Mulberry Harbour Construction

After the D-Day invasion of Normandy on 6th June 1944 the next task was to resupply them with food, ammunition, fuel and everything else an Army needs to operate.

But the Allies did not yet have a harbour for ships to unload supplies for distribution to the troops.

It was a problem the Allies solved by taking a harbour with them. The Mulberry Harbours.

Mulberry Harbour seen in use allowing ships to unload their cargo which was then driven on a floating road to the beach (top left). The Phoenix caissons are acting as a breakwater on the right. In the middle is the harbour where the cargo was unloaded.

The Mulberry Harbours were critical to the success of D-Day. And part of them were built in Rotherhithe.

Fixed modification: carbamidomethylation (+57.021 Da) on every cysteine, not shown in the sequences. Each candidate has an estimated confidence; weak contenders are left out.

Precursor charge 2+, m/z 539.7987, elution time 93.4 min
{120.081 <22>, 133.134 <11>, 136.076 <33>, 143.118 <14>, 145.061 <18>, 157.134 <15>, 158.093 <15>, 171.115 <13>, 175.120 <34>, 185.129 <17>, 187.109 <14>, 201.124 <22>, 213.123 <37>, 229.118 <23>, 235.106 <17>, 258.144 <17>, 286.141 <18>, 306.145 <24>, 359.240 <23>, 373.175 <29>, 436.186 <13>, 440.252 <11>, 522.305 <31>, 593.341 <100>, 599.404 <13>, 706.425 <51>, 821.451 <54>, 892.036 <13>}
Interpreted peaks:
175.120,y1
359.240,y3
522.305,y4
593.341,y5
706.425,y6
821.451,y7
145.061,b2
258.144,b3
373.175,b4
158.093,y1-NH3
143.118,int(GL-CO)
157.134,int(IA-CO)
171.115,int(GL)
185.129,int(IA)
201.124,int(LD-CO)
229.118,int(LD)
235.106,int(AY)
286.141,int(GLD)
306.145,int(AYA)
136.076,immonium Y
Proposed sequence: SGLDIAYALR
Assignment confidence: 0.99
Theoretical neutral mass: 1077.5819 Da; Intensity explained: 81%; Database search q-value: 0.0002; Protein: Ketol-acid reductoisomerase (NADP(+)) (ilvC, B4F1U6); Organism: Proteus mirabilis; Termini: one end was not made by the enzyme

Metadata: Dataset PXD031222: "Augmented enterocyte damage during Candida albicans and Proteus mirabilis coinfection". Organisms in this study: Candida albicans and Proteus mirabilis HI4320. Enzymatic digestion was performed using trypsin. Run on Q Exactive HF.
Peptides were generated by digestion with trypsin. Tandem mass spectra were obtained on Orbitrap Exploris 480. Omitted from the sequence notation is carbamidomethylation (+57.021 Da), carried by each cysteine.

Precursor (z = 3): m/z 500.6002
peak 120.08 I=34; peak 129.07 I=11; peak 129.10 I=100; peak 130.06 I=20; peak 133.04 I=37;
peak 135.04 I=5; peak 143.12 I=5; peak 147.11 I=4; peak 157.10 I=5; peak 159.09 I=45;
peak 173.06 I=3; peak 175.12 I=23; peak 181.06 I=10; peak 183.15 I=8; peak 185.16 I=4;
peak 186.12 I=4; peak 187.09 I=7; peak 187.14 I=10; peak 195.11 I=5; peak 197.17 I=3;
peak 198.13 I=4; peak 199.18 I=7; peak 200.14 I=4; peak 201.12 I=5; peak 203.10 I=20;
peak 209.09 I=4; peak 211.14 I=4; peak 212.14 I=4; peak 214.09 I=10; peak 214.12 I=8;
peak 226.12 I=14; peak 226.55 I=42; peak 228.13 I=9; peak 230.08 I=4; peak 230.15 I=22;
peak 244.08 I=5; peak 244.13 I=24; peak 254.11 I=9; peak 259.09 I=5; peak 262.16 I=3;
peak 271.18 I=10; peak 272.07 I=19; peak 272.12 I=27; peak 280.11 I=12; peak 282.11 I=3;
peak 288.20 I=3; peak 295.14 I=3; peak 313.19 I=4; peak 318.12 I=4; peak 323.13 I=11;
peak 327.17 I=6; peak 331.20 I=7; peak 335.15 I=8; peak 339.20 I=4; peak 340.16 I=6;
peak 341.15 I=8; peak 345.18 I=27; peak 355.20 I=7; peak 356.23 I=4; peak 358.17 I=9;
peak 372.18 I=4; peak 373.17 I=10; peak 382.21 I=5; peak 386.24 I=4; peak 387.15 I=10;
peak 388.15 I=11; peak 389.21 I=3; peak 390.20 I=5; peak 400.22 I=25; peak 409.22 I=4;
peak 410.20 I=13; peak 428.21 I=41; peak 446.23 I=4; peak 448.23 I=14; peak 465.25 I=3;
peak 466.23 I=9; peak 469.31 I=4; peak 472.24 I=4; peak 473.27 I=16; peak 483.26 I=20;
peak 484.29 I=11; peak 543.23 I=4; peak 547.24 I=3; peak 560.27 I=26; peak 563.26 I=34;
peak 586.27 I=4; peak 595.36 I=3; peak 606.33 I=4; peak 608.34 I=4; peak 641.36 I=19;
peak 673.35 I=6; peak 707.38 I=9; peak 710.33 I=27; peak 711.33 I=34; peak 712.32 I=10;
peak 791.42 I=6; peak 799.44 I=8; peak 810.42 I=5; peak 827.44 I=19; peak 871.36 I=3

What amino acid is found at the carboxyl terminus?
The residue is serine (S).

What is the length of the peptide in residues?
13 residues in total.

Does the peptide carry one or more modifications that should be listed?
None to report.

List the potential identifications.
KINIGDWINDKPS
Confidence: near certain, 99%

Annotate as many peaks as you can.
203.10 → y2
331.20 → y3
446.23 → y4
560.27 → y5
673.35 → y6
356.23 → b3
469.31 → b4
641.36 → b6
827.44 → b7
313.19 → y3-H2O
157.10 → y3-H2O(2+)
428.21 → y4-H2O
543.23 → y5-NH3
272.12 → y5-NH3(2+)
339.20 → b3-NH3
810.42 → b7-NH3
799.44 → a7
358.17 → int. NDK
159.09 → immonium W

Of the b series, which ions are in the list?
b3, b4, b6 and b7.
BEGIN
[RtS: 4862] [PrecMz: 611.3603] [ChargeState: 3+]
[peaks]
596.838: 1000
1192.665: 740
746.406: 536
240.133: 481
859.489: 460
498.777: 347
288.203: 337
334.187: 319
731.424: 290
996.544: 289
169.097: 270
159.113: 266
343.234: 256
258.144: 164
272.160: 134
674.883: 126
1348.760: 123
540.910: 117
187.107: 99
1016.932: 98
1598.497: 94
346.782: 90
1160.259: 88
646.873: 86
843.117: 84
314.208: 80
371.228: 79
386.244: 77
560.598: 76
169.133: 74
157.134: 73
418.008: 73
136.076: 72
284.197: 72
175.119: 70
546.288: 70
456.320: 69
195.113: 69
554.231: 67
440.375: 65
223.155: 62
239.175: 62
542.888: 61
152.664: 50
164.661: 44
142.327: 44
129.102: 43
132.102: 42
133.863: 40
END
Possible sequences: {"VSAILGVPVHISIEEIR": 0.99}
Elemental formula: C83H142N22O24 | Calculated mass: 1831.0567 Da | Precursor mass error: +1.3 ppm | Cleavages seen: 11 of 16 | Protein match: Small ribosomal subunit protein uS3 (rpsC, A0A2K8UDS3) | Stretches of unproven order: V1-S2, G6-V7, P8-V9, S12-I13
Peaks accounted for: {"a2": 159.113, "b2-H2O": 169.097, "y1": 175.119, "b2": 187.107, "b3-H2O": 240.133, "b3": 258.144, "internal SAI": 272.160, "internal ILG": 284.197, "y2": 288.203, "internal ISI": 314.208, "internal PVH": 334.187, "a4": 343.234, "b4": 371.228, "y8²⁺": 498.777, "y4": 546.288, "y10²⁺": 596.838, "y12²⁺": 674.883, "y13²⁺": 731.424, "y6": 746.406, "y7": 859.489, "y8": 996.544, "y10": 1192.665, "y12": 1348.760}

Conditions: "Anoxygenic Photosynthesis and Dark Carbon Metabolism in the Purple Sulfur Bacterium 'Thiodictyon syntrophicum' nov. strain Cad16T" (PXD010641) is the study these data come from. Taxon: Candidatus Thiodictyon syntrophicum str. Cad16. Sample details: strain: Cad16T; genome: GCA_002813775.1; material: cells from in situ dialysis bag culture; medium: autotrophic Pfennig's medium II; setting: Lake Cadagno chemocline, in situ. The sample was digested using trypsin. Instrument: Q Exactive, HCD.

The Mulberry Harbours were built of many different parts, one of which was the Phoenix caissons. These were huge blocks of concrete that could float. They were towed across the English Channel by tugs to the Normandy beaches were they were to be joined together as a breakwater making the water inside the harbour calm by stopping the waves hitting it.

Phoenix caissons for the Mulberry Harbours in Normandy under construction in South Dock, Rotherhithe taken on 17th April 1944, less than two months before they were needed for D-Day.
Image: by Sgt Laing
Photographic angle of Phoenix caissons picture taken in South Dock, Rotherhithe. Image: Google Maps.